Responsible government and not class warfare
Published: May 01, 2013
The majority of people vying for political office are expressing a new appreciation for the people they are trying to reach. The issues are going beyond the superficial, and the usual political rhetoric is being hammered by the demands that are going beyond the normal party lines we have had to endure in the past.
I do not know if the candidates have realized it, but the presentations and comparisons presented to the voting public have revealed a strange anomaly; this is not a political battle. The inherent differences in what is being said and the target audiences who can respond to and support the views being presented indicate that we are in a class struggle. While some may see this a farfetched, they only have to look at the leaders of the three major parties and extrapolate from there.
All of them are asking us to believe in what they want to do or have done for us. Choose the best leader, believe in ourselves, believe that there is a future, but all of these messages seem to pale or be enlivened as we look at the perceived public personas of the men who would like to lead. The making or breaking point will be how their messages and parties resonate with the widest cross section of registered voters. The number of persons who showed up to register after the register officially closed informs us that a section of the voting population could be misinformed, or not informed at all, on the issues surrounding this particular election. How this will play out, as this group participates however it can, can only have us guessing.
I think that the class issue will be the determining factor in this election. It is being played out behind the many smokescreens of union demands and activities, a receding recession and the personal perspectives or angles that Bahamians have regarding their own national responsibilities – that have allegiance to no particular party or leader. We will have to resist the pitfalls that come with easy ‘believism’, especially when that particular ‘ism’ becomes a shield or cloak for behavior and attitudes that cannot exist in the real world, where bills have to be paid every month.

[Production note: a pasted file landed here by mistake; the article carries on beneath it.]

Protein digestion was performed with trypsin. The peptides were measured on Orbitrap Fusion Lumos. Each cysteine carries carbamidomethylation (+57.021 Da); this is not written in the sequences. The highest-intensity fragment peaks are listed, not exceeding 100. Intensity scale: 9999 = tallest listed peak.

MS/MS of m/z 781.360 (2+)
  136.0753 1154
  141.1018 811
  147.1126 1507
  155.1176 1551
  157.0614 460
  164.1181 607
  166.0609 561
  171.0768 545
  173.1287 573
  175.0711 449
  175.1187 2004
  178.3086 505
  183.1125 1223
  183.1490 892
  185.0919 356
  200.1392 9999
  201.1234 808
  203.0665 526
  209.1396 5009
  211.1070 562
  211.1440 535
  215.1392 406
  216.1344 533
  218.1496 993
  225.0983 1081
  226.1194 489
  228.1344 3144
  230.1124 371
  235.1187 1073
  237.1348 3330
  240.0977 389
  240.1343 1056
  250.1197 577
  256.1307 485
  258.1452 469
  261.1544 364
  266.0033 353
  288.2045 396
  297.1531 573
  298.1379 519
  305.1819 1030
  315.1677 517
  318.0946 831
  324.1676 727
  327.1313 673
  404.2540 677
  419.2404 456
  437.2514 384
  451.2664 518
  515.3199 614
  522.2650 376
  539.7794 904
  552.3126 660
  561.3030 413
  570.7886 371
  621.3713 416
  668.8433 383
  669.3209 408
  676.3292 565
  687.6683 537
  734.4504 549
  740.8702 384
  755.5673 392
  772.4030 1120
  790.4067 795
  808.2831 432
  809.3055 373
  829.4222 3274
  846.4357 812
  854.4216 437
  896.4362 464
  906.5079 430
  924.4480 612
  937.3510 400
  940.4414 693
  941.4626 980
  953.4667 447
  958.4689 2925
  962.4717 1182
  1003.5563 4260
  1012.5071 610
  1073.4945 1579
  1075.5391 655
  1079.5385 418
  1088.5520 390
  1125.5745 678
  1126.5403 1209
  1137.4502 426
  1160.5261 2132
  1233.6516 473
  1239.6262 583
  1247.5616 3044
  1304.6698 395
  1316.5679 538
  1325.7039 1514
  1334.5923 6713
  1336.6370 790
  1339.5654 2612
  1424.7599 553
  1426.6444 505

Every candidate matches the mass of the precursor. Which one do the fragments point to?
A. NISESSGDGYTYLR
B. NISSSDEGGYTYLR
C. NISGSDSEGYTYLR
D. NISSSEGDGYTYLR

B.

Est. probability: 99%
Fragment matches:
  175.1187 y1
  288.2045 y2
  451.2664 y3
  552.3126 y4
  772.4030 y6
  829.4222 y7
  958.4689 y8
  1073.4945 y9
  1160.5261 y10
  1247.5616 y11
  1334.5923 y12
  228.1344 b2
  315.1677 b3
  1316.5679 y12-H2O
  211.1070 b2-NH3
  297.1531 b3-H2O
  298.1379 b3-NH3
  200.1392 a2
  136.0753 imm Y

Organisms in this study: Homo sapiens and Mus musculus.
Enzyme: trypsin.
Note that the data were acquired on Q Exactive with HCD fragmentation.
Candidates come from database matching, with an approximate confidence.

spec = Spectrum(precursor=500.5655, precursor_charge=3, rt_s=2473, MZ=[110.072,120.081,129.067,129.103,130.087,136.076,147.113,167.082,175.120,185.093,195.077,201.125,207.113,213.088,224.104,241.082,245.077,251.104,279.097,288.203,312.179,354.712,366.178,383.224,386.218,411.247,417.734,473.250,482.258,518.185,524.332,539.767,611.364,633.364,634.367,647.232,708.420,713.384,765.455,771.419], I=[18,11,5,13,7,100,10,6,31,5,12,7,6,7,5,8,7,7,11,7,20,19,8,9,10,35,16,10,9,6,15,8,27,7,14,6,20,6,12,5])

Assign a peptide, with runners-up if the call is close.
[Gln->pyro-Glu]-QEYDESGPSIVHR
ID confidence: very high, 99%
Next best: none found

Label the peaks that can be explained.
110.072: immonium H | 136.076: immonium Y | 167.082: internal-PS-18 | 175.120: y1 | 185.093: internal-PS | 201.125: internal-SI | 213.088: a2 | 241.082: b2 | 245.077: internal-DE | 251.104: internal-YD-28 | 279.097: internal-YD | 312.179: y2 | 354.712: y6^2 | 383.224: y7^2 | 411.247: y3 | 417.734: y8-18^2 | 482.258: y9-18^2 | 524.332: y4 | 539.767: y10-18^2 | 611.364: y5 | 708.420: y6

The fact that many of us see ourselves as at least middle class, has a lot to do with what we would accept or reject as viable or plausible. However, being middle class in the middle of a political struggle requires a responsibility that is new to most of us. Especially when the insecurities of moving from where we are to where we want to be show up. We cannot allow them to be used against us. We have to see things as they are, especially when what we see as middle class goes across the political divide.
It is 1992 all over again and instead of an elected leader having to choose the best of what leadership has to offer, we have to choose what is best for this nation if we are to build on what we have accomplished so far, and there is nothing political about that.
The national intent will always be the national intent. We, who are truly Bahamians, will always want what is best for The Bahamas and not a particular class or grouping. It is difficult, but every Bahamian has an entitlement and it is the duty of those elected to secure this for everyone of us entitled to or who already own a blue passport with the bird and the fish on the front cover. My brother is my brother is my brother. Everybody wants to be raised up. Everybody, rich or poor, needs to have a goal and it is our duty to elect the people who have that view about Bahamians.
– Edward Hutcheson